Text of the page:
Jeep’s covered a lot of ground over the years, but now it’s going somewhere it’s never been before.
Not only is the new Renegade the off-road icon’s first subcompact crossover, but it’s also the first Jeep imported from Italy, where it’s built alongside some of its Fiat siblings.
That’s a long way from Toledo, but closer to Tipperary and many of the other global locales where it will be sold. Unlike its ancestors, this Jeep wasn’t designed to liberate the world, but to conquer it.
It’s tough to design a car with these kinds of proportions that isn’t at least a little offbeat, so most go for cute. The Renegade is definitely that. It would fit right in with a Playskool Heroes military collection, and looks like a lot of fun to play with.
All of the classic Jeep characteristics are present and accounted for, like round headlights, a seven-slot grille, and turn signals on the fenders. Plus, it has basketful of Easter eggs hidden inside and out that run the gamut from gas-can style brake lights to topographical maps on the upholstery and even a tiny Bigfoot silhouette on the rear window.
The starting price is $18,990 for a front-wheel-drive Sport, which features a 160 hp 1.4-liter turbocharged 4-cylinder engine and a 6-speed manual transmission that will likely make it as rare as a Sasquatch. Spend the extra $1,200 for an automatic transmission and you get nine speeds it doesn't always juggle so smoothly and a 180 hp 2.4-liter 4-cylinder to go with them.
Of course all-wheel-drive is available, and it’s standard on the top-of-the-hill Trailhawk model, which costs $26,990 and is the version I tested at length. Not (just) because I’m fancy, but because, even though Jeep has proven that it can sell a lot of mediocre crossovers like the Compass and Patriot, if anyone is going to take the Renegade seriously, the Trailhawk has to carry its “Trail Rated” badge with some pride.
It earns the designation with taller tires that raise the it 8.7 inches of ground clearance, underbody skid plates, fetching red tow hooks, increased approach and departure angle-increasing bodywork, and the ability to pretend it has a low range transfer case with a 20:1 crawl ratio for putting that geometry to some use.
Despite its outward appearance, the Renegade feels big from the driver’s seat. The interior has a more serious style about it, high-grade materials and an overall impression of substance. The high hood, steep windscreen, chunky roof pillars and somewhat floaty SUV ride quality just add to the effect.
The cargo bay won’t amaze, but it sure beats a Wrangler’s, and there’s a full-size spare underneath. It’s hard to fault a small vehicle for being small, anyway, and if you fold the rear seats, which are fine for adults, 50 cubic feet of action sports gear carrying space is the reward for not bringing your friends along.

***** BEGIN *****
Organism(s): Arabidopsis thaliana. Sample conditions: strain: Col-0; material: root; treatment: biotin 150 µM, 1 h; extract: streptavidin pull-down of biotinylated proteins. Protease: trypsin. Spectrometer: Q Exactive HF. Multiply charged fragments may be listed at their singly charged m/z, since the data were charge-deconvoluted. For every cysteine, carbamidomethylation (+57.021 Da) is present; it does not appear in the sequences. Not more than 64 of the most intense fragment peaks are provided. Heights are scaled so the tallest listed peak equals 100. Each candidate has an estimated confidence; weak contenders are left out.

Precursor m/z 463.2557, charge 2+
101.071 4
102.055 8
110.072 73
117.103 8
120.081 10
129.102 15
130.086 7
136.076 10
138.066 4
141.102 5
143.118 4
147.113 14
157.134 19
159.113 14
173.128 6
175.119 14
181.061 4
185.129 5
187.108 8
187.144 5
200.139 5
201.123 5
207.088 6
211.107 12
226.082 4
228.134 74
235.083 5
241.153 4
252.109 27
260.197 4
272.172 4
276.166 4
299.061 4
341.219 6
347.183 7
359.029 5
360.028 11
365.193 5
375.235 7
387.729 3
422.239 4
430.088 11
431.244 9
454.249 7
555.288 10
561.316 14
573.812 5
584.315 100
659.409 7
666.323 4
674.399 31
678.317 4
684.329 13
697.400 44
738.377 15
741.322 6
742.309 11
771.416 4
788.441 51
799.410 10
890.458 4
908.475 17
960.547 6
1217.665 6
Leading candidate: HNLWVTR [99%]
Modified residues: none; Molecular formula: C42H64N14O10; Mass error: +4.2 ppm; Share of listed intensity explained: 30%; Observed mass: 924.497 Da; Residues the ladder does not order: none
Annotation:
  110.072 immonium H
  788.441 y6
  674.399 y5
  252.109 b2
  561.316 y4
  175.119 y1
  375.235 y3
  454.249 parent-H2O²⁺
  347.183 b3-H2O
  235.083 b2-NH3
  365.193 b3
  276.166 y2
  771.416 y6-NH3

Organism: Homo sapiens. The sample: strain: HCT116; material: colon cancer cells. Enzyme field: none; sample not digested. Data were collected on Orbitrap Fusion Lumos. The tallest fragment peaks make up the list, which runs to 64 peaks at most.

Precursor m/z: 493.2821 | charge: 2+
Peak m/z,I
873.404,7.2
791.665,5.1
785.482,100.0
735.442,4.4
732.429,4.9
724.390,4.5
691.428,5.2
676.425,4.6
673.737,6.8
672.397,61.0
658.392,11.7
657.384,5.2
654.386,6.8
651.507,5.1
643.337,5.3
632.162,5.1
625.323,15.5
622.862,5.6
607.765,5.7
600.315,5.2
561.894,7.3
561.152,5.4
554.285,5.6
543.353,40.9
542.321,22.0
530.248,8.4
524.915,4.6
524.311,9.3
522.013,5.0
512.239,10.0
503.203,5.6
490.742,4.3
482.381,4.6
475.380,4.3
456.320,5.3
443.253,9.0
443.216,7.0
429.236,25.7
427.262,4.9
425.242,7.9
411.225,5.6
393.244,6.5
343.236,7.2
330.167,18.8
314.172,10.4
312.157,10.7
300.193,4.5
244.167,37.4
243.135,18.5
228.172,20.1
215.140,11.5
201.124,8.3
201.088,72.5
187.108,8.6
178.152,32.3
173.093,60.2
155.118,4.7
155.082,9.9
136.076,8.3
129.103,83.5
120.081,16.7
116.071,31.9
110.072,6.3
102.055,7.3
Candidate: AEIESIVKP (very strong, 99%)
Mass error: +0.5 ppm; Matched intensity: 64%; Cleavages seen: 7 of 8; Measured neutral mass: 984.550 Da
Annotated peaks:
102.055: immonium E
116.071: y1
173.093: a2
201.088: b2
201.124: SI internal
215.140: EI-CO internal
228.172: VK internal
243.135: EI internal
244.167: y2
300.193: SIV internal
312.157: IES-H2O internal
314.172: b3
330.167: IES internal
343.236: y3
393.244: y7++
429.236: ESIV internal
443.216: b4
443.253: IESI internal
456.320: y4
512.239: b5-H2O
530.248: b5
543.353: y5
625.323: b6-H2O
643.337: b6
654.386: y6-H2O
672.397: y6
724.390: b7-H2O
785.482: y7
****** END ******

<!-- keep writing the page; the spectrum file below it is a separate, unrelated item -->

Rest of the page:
Then again, you might not want to load it up too much. Although it offers a maximum 2,000-pound tow rating, a few more horsepower would be appreciated, even when it’s empty. At least on the street.
I took the Renegade to the scraggliest public road I know that’s within spitting distance of Fox News HQ. It’s no Rubicon Trail, but you wouldn’t want to make a wrong turn onto it in anything that doesn’t resemble a truck. There are a couple of steep climbs, lots of exposed granite, and nooks and crannies deep enough to challenge both its drivetrain and the articulation of its strut-type fully independent suspension.
Normally, the Renegade operates as a front-wheel-drive vehicle, sending power to the rear only when the fronts start to slip, but its Select-Terrain system lets you lock it in all-wheel-drive and optimize it for different surfaces. On pavement, I preferred leaving it in 4x4 Auto, which takes the twitchiness out of the steering when you hit the accelerator, while this particular route called for Rock.
Computers, they’re a heckuva thing. I won’t say the little guy had no trouble making it over the terrain, which is rough enough to get a novice nervous, but it pleasantly surprised. I could hear the traction control system tapping the brakes to move power from the wheels off the ground to the ones planted on it, but there was no scraping, no slipping, and no painful shunts.
Jeep admits that if you rate the Wrangler’s off-road abilities a 5, then the Renegade is more like a 2, which sounds about right. But compared to the rest of the soft-roaders in its class, there is no comparison. Even the larger Subaru Forester, with all its outdoorsy charm, wouldn’t do as well.
That’s not to say I would recommend it to someone who lives to drive off-road, but if your life sometimes takes you off-road, this is definitely the subcompact for you. And the rest of you can feel free to buy your lesser Renegades with confidence that they pay tribute to a worthy hero.
That’s certainly what Jeep hopes it will be.
2015 Jeep Renegade Trailhawk
Base price: $26,990
As tested: $30,245
Type: 5-passenger, 4-door CUV
Engine: 2.4-liter 4-cylinder
Power: 180 hp, 175 lb-ft torque
Transmission: 9-speed automatic
MPG: 21 city/29 hwy